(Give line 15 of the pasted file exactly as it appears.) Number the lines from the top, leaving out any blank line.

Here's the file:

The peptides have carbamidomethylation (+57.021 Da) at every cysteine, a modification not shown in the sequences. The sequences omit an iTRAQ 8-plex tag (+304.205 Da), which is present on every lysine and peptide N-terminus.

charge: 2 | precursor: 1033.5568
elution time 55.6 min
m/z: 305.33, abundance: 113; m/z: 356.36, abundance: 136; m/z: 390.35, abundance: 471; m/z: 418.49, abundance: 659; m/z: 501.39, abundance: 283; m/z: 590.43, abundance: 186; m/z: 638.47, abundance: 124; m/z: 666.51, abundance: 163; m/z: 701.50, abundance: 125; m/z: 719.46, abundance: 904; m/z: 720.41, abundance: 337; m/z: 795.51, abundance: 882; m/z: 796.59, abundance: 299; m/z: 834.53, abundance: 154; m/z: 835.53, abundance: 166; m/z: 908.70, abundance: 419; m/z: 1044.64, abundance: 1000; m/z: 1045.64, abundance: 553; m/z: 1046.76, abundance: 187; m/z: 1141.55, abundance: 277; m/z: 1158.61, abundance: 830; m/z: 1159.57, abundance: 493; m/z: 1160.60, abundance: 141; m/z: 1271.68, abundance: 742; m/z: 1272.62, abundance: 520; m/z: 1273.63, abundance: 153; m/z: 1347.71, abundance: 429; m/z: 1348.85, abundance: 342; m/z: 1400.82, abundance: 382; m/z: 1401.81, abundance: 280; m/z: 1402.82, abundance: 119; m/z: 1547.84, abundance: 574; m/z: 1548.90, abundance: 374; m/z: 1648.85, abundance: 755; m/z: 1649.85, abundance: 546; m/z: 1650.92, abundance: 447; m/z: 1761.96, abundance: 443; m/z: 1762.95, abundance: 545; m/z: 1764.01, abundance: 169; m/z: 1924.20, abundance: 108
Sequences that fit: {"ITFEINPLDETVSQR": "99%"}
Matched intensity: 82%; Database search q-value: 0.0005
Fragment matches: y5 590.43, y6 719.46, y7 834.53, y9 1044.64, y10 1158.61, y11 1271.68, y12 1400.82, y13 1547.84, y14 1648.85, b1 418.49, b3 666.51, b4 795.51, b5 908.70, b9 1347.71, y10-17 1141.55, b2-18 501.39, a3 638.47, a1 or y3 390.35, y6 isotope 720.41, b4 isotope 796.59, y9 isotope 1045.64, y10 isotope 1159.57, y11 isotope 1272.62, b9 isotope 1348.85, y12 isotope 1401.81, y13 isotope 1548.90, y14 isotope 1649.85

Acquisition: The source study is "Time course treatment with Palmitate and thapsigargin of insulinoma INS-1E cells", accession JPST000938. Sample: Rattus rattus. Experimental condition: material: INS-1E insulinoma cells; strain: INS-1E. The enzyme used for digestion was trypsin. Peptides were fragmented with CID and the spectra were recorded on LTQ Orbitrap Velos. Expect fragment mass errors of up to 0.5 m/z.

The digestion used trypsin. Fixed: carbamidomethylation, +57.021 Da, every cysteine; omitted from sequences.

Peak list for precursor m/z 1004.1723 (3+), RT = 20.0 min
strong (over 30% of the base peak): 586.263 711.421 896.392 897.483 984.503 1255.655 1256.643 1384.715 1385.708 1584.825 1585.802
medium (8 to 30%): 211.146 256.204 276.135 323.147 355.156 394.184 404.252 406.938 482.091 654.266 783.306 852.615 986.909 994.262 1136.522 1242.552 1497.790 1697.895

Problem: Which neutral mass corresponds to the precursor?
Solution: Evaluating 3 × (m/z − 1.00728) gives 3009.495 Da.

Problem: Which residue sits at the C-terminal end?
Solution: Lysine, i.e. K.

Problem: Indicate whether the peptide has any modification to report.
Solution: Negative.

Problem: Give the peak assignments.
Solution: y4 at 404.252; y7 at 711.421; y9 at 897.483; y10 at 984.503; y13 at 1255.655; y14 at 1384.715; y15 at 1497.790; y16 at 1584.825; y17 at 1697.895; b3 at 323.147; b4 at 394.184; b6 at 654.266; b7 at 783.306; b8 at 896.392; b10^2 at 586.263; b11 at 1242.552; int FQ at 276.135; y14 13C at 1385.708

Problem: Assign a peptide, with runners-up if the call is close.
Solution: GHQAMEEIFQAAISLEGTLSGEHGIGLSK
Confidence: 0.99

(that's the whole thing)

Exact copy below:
Problem: Which residue sits at the C-terminal end?